On Sunday morning, a loose assembly gravitated toward Oakland City Hall’s hushed hearing rooms. The humming crowd gathered in lines that curled, snakelike, around corners in anticipation of the city’s first public book festival. For one day, Frank Ogawa Plaza became an agora for book lovers, literati and beginning readers alike.
A new event celebrating the Bay Area’s rich literary culture, the Oakland Book Festival is the brainchild of Oakland residents and literary magazine professionals Kira Brunner Don and Timothy Don. The variety of activities explored books in ways tailored to audiences of all backgrounds, with a nod to the city’s history of civic engagement.
A literary council of Bay Area professionals curated 33 panels. These platforms served as riveting debate platforms, each moderated by prominent thinkers and writers, all experts in their fields. More than 60 writers, including UC Berkeley English lecturers Vikram Chandra and Melanie Abrams, articulated their thoughts on a range of subjects related to literature, from gentrification to radical movements to American writer demographics.
At the festival, books — often solitary pleasures — became the nexus of group activity. Locally published books, literary magazines and bibliophile keepsakes spilled across tabletops, while children clustered around performances and readings.
Founding directors Brunner Don and Don partnered with local organizations — including UC Press, the Oakland Public Library and the Before Columbus Foundation — to coordinate the festival’s programming.
“We are always seeking ways to provide a broader set of opportunities to our patrons,” said Gerry Garzon, director of the Oakland Public Library, in an email to The Daily Californian. “Partnerships are a great way to work with other folks who have the skills and resources to share.”
Panel conversations commented on contemporary concerns. A sampling of discussion topics included “The Reshaping of American Literature,” presented by San Francisco journal ZYZZYVA; “Press the Police,” presented by Mother Jones; and “Literary Journals: A New Golden Age?.”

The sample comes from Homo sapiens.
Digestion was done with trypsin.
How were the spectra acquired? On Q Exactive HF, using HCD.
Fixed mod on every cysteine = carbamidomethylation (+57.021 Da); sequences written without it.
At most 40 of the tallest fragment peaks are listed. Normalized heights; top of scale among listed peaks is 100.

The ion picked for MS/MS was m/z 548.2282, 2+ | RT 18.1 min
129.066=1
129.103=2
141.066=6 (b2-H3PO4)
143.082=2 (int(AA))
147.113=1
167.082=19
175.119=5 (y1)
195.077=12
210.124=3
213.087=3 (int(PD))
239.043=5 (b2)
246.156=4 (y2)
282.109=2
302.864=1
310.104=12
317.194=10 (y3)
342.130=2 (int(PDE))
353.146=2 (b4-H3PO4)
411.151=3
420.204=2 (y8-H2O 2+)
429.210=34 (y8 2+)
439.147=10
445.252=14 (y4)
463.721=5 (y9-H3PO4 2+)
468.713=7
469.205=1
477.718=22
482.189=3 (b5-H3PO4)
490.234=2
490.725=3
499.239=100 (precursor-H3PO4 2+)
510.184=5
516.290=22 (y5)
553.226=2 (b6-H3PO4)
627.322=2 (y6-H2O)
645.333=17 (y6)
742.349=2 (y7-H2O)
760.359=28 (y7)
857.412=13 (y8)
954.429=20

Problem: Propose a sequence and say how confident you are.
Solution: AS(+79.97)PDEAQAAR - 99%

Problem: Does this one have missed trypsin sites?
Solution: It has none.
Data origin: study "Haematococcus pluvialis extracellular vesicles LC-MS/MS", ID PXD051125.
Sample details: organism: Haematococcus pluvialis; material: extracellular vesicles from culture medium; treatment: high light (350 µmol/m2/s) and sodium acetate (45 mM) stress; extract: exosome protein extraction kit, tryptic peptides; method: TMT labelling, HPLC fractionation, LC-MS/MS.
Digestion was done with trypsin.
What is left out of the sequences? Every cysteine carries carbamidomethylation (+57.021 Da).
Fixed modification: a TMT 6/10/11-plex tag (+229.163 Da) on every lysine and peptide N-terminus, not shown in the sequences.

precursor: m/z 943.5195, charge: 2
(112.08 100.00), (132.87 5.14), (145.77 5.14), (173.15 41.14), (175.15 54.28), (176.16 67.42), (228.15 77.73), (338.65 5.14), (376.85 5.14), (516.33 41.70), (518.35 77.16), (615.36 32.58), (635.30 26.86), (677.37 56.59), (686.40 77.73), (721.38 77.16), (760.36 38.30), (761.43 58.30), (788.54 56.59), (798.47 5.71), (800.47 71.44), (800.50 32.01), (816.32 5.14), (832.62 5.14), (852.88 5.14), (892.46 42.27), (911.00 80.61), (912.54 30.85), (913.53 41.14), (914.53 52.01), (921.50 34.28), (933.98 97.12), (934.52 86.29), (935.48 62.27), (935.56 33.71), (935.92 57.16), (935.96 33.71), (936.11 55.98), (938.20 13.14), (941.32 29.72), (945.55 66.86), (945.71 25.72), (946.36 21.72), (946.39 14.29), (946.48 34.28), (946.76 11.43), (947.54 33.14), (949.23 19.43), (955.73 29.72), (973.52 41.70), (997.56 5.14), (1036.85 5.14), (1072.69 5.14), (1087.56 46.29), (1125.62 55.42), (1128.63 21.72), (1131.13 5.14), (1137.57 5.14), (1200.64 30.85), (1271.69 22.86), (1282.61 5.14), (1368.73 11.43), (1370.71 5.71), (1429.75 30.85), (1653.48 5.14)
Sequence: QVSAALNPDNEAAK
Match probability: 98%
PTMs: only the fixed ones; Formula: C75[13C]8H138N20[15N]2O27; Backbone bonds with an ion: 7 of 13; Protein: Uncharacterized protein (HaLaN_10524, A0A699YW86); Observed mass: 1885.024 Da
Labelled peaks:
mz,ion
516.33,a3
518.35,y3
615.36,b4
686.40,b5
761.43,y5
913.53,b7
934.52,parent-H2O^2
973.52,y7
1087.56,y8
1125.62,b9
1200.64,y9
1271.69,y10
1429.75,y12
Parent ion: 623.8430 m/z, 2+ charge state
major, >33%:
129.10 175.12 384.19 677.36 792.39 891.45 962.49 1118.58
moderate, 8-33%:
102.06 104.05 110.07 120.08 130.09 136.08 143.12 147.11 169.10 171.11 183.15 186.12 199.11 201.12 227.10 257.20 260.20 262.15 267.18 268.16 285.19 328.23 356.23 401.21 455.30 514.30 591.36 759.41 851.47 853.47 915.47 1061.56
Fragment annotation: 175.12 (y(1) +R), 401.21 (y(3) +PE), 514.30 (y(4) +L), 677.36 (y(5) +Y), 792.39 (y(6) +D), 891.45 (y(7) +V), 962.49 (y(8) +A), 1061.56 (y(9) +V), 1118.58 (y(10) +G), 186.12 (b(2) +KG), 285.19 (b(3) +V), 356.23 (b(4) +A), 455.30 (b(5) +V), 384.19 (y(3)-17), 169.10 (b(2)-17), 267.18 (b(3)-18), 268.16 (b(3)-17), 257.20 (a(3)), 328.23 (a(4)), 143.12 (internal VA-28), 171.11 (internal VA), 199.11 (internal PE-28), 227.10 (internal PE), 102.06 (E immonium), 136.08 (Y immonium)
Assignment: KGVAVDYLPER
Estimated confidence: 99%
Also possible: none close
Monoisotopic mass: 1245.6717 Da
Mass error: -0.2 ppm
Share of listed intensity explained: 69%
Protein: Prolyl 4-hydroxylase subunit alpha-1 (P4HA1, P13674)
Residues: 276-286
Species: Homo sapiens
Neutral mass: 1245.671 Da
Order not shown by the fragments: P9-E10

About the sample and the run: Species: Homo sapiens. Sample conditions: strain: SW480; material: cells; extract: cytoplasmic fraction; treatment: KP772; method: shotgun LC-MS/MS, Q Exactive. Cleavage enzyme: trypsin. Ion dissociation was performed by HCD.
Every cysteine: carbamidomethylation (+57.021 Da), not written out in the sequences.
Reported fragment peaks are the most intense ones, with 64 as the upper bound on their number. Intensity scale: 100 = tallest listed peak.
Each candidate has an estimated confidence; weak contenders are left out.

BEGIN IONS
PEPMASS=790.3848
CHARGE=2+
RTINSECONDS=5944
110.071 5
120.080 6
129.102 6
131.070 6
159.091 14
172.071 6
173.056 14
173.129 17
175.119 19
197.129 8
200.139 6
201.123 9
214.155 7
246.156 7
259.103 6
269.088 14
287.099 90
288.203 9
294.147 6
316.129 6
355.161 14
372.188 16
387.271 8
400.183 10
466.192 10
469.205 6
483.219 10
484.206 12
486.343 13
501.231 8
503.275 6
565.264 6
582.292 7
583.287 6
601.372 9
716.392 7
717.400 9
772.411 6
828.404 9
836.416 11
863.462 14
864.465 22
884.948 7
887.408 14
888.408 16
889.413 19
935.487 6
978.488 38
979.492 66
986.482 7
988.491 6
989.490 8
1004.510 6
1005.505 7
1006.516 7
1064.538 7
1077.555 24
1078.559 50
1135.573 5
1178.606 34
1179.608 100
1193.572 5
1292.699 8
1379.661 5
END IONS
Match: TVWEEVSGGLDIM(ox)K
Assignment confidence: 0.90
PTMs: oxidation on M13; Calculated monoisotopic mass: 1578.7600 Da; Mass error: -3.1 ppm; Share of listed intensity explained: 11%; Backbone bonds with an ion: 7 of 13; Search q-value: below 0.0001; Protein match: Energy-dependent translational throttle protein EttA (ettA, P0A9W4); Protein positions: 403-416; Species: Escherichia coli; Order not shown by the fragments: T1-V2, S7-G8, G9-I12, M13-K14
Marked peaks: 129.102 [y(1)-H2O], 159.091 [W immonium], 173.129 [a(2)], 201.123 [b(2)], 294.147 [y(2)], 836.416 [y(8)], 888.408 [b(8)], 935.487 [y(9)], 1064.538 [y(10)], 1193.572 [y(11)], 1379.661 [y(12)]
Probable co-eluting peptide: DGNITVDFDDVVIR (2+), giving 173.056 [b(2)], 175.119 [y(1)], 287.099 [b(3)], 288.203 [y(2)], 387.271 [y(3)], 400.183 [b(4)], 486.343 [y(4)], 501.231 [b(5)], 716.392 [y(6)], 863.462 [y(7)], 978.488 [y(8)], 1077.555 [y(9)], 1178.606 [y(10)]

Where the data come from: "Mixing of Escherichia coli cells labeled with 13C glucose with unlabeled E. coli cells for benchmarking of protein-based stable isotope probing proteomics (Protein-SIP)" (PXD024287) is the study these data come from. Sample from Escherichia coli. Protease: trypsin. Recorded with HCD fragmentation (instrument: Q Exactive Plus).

“As our co-founders, Kira and Timothy, and I were talking about the panels and programming for the day we wanted things to hang together and not feel like a hodgepodge of miscellaneous topics,” said Rebekah Otto, the festival’s literary council chair, in an email to the Daily Cal.
“The ideas coalesced around utopia — and its discontents — particularly in cities. I also kept in mind how these larger social ideas manifested in Oakland,” Otto explained. “To take an example of one panel: when considering our incredible locally grown food, we are also compelled to think about the problems of our migrant labor system.”
Interdisciplinary thinking brought together academics and editors, poets and publishers to dig deeply into sociopolitical issues. Underlying the debates was the recognition of writers as vehicles for change and embodiments of knowledge.
And like works of literature themselves, the panels also served as forums for investigating structures of power. In the panel “Multiculturalism or Political Correctness?,” pioneering Asian American novelist and UC Berkeley alumnus Shawn Wong described his experiences at UC Berkeley in the 1960s, a time when “no classes, no teachers, no credit” existed for Asian American studies. Wong’s personal narrative speaks to systemic hurdles that distance ethnic minorities from the study of literature.
As speakers voiced their opinions in energetic exchanges, the constant circulation of thoughts recreated the intellectual yet intimate university-seminar atmosphere — without the exclusiveness of the ivory tower.
“I really enjoyed the collaborative nature of a panel focused on archived home films of old Oakland, which mixed the visual history of the film with an open discussion with the audience about the places and people pictured,” said attendee and UC Berkeley senior Athena Scott in an email to the Daily Cal.
The festival’s wide success has spawned plans for a 2016 event. “We’re going to take a few deep breaths before determining how to shape next year,” Otto said. “Everyone I’ve talked to has said, this Festival is Oakland, and there could be no higher compliment to me.”